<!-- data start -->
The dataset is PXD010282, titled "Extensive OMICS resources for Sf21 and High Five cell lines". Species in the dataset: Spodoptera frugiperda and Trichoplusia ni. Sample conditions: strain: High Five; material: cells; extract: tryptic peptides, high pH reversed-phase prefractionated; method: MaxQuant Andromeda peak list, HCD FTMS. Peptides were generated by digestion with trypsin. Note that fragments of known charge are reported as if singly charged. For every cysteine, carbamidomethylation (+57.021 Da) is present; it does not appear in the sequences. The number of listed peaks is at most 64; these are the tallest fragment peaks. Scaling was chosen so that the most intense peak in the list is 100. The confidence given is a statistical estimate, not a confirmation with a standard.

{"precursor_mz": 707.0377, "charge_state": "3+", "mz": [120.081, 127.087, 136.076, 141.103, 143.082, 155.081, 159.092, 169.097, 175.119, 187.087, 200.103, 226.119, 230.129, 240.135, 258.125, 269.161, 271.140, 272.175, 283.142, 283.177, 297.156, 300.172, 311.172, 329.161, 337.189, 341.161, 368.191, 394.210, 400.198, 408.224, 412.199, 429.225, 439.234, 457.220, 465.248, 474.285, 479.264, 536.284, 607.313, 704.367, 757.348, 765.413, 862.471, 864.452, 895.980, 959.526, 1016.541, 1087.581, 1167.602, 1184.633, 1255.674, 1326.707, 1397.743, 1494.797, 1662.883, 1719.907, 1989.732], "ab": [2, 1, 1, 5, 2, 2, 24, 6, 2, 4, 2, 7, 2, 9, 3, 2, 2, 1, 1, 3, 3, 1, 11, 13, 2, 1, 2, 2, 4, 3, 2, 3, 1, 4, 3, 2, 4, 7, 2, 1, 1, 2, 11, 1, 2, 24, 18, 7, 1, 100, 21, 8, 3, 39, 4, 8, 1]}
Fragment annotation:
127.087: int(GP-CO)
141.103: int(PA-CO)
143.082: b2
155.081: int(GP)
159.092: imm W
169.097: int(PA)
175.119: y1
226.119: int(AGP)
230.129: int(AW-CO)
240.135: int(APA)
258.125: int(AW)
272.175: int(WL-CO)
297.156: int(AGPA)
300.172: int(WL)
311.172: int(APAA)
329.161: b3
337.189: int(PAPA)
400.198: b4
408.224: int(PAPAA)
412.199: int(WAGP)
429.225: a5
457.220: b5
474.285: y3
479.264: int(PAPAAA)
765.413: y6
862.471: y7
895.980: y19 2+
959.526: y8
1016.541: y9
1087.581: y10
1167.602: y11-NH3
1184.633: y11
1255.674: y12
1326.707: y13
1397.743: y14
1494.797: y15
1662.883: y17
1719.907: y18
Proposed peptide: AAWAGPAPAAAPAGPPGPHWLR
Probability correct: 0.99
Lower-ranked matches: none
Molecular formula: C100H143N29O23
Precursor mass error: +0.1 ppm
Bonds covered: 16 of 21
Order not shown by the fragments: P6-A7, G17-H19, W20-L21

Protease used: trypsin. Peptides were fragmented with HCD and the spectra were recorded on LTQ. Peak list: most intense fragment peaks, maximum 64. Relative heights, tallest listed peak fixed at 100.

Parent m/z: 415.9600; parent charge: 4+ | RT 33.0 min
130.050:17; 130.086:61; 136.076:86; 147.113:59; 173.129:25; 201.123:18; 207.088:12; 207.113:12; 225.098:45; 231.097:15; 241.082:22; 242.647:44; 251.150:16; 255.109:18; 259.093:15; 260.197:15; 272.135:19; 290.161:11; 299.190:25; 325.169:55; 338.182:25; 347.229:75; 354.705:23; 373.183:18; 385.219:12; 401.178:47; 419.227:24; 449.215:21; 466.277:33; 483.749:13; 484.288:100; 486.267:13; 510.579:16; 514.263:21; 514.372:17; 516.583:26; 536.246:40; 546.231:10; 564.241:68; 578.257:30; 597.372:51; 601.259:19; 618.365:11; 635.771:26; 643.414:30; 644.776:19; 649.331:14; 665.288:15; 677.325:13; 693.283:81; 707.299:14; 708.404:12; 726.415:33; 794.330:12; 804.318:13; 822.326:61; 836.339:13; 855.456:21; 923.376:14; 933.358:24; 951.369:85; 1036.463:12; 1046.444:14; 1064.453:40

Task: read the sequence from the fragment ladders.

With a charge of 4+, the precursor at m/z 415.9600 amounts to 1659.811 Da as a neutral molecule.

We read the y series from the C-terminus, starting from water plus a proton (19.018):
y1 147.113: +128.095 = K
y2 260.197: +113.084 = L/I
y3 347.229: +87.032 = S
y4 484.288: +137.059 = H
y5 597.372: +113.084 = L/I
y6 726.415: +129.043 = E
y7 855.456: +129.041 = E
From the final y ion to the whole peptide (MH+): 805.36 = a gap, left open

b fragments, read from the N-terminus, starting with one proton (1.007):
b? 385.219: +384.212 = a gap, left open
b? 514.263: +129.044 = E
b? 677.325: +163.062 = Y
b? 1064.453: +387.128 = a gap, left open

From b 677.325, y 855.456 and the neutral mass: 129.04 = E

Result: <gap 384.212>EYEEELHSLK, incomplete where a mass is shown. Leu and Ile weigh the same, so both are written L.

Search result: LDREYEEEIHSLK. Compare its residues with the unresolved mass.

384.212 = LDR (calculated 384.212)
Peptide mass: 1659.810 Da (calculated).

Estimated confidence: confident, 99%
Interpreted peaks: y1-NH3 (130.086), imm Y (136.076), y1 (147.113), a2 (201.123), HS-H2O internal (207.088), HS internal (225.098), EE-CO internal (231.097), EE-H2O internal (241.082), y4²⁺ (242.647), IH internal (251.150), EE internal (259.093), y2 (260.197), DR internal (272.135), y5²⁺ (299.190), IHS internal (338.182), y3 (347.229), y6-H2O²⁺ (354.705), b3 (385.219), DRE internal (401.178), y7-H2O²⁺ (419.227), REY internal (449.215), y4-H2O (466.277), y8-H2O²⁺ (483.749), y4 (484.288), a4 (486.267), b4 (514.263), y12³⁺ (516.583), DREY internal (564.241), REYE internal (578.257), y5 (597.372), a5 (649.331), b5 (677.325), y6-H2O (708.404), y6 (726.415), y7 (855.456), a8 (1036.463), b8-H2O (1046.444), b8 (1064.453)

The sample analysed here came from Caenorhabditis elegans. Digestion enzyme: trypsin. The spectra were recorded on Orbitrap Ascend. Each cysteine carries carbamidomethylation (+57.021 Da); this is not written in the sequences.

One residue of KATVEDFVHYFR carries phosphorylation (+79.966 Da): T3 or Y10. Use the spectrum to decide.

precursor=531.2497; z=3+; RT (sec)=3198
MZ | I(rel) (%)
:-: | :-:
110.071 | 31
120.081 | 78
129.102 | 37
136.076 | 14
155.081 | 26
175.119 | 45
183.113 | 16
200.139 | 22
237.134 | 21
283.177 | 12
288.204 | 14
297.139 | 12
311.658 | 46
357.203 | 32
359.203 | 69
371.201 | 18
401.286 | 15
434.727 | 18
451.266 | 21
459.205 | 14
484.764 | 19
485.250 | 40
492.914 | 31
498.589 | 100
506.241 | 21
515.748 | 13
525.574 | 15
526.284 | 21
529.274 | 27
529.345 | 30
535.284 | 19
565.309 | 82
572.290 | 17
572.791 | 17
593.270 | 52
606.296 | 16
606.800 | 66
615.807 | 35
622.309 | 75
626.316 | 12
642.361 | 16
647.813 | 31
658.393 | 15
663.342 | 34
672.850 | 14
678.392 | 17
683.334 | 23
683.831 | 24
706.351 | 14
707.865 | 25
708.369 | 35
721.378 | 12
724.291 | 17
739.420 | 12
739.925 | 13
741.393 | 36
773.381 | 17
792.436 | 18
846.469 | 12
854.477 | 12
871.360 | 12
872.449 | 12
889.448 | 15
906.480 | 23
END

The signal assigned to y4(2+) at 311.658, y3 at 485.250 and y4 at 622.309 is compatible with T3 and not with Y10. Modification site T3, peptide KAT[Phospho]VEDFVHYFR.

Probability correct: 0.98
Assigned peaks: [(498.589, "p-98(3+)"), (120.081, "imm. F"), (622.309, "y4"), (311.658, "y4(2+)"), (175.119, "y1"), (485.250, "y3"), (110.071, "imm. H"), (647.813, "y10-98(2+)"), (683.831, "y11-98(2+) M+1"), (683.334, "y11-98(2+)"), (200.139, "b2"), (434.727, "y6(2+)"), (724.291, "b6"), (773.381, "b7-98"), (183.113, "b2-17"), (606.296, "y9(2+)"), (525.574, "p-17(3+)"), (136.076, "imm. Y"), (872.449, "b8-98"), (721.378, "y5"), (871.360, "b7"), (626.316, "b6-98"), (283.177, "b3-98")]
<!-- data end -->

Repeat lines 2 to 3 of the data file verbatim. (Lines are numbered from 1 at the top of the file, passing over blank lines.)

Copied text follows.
{"precursor_mz": 707.0377, "charge_state": "3+", "mz": [120.081, 127.087, 136.076, 141.103, 143.082, 155.081, 159.092, 169.097, 175.119, 187.087, 200.103, 226.119, 230.129, 240.135, 258.125, 269.161, 271.140, 272.175, 283.142, 283.177, 297.156, 300.172, 311.172, 329.161, 337.189, 341.161, 368.191, 394.210, 400.198, 408.224, 412.199, 429.225, 439.234, 457.220, 465.248, 474.285, 479.264, 536.284, 607.313, 704.367, 757.348, 765.413, 862.471, 864.452, 895.980, 959.526, 1016.541, 1087.581, 1167.602, 1184.633, 1255.674, 1326.707, 1397.743, 1494.797, 1662.883, 1719.907, 1989.732], "ab": [2, 1, 1, 5, 2, 2, 24, 6, 2, 4, 2, 7, 2, 9, 3, 2, 2, 1, 1, 3, 3, 1, 11, 13, 2, 1, 2, 2, 4, 3, 2, 3, 1, 4, 3, 2, 4, 7, 2, 1, 1, 2, 11, 1, 2, 24, 18, 7, 1, 100, 21, 8, 3, 39, 4, 8, 1]}
Fragment annotation: